1. Overview

In this tutorial, we’ll discuss external fragmentation in the operating system with a practical example. In addition, we’ll explore the possible reasons for the occurrence of external fragmentation.

Finally, we’ll talk about the impact of external fragmentation.

2. What Is External Fragmentation?

External fragmentation is a memory management-related issue in computer systems where available memory space isn’t used efficiently. In the case of external fragmentation, the available memory is split into small, non-contiguous blocks.

Therefore, it results in large empty spaces that we can’t use to store data, even though the total amount of memory space is enough. Additionally, external fragmentation leads to inefficiency in memory utilization and can negatively impact system performance.

Now let’s take an example to understand how external fragmentation occurs and how to fix it. Let’s consider a memory system with 14 MB of memory. Out of all the memory, we allocate 7 MB of memory to the two existing processes, P1 and P2. Hence, the remaining available memory is 7 MB:

P1 and P2

Now, the operating system starts a process P3. The process P3 requires 2 MB of memory. Let’s assign P3:

process P3

Therefore, after we assign the process P3, the remaining memory is 5 MB. Now, the operating system starts another process, P4. In order to allocate memory to P4, the memory requirement is 4 MB. As we can see, we have free memory of 5 MB, but the memory blocks are not contiguous. Hence, even though we have the required memory, we can’t allocate the process P4. The easiest way to fix this issue is to merge the available memory blocks and create a single contiguous memory block:

single contiguous memory block

3. Reasons for Occurrence and Removal Approaches

External fragmentation happens in an operating system due to how we allocate and deallocate memory. When a process requests memory from an operating system, the memory manager finds a free block of memory that is big enough to fulfil the request.

After completion of the execution, the process deallocates the allocated memory. Now, the memory manager is left with a small block of unused memory that may not be big enough to fulfill the next memory allocation request. Over time, these small, unused blocks can accumulate and cause external fragmentation.

We can use memory allocation algorithms that minimize waste and prevent the fragmentation of free memory blocks in order to reduce external fragmentation. One such algorithm is the buddy memory allocation algorithm. This algorithm divides memory into blocks of different sizes. Therefore, it allocates memory in a way that minimizes the amount of memory waste and fragmentation.

Another common method is to use a memory manager that performs compaction. Compaction is a method that involves moving blocks of memory to reduce the amount of external fragmentation. Additionally, using a virtual memory system, the operating system swaps less frequently used memory pages to disk. In this way, we can reduce external fragmentation.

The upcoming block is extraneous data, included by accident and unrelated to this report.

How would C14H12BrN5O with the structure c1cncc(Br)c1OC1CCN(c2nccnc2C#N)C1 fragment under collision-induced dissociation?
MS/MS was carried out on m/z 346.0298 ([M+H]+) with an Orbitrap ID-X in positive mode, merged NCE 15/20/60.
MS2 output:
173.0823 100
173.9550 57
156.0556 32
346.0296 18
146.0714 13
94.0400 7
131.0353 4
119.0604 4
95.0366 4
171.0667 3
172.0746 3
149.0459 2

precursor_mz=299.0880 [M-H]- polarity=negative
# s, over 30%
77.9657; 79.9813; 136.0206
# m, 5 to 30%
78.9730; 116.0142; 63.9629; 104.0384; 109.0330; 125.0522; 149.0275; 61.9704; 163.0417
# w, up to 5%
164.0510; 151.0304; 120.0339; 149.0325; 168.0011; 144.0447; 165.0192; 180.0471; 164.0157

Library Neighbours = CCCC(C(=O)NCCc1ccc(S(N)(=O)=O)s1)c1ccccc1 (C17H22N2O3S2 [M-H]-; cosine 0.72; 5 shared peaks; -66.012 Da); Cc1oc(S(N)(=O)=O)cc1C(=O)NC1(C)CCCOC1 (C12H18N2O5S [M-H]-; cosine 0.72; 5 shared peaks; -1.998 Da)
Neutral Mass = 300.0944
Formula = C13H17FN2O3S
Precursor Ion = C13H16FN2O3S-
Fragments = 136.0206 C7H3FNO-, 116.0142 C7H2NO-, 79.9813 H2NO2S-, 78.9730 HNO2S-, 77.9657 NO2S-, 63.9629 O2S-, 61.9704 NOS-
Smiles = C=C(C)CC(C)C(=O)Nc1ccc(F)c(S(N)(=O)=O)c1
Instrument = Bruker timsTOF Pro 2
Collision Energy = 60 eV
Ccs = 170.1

Finally, we can utilize the garbage collection method that automatically reclaims the memory that is no longer being used. Hence, it reduces external fragmentation in the memory.

4. Impact of External Fragmentation

External fragmentation in an operating system has several implications. Some important implications include inefficiency in memory utilization, reduction in performance, limited memory availability, increased fragmentation over time, and difficulty in memory management.

When external fragmentation occurs, small blocks of unused memory are scattered throughout the memory space. The unused scattered memory blocks make the operating system unable to utilize the available memory. Hence, as the number of unused scattered memory blocks grows, the inefficiency in memory utilization increases.

Additionally, when memory is externally fragmented, the operating system has to search for larger contiguous memory blocks. Therefore, the additional time in search for the necessary memory block can slow down the allocation process and negatively impact system performance.

External fragmentation can make it difficult to allocate large blocks of memory, even when there is enough memory available in total. As a result, it can lead to increased swapping and paging. When we perform more swapping and paging, it can slow down the system and degrade its performance.

External fragmentation worsens over time as we allocate and deallocate more memory, resulting in many small, unused memory blocks. Additionally, it can make it difficult for the memory manager to manage memory effectively, leading to further inefficiencies in memory utilization.

Therefore, it’s important for an operating system to use a memory allocation algorithm that minimizes external fragmentation in order to ensure efficient memory utilization and good system performance.

5. Conclusion

In this article, we discussed external fragmentation in the operating system with a practical example. We explored several possible reasons for the occurrence of external fragmentation. Finally, we presented some important consequences when external fragmentation occurs.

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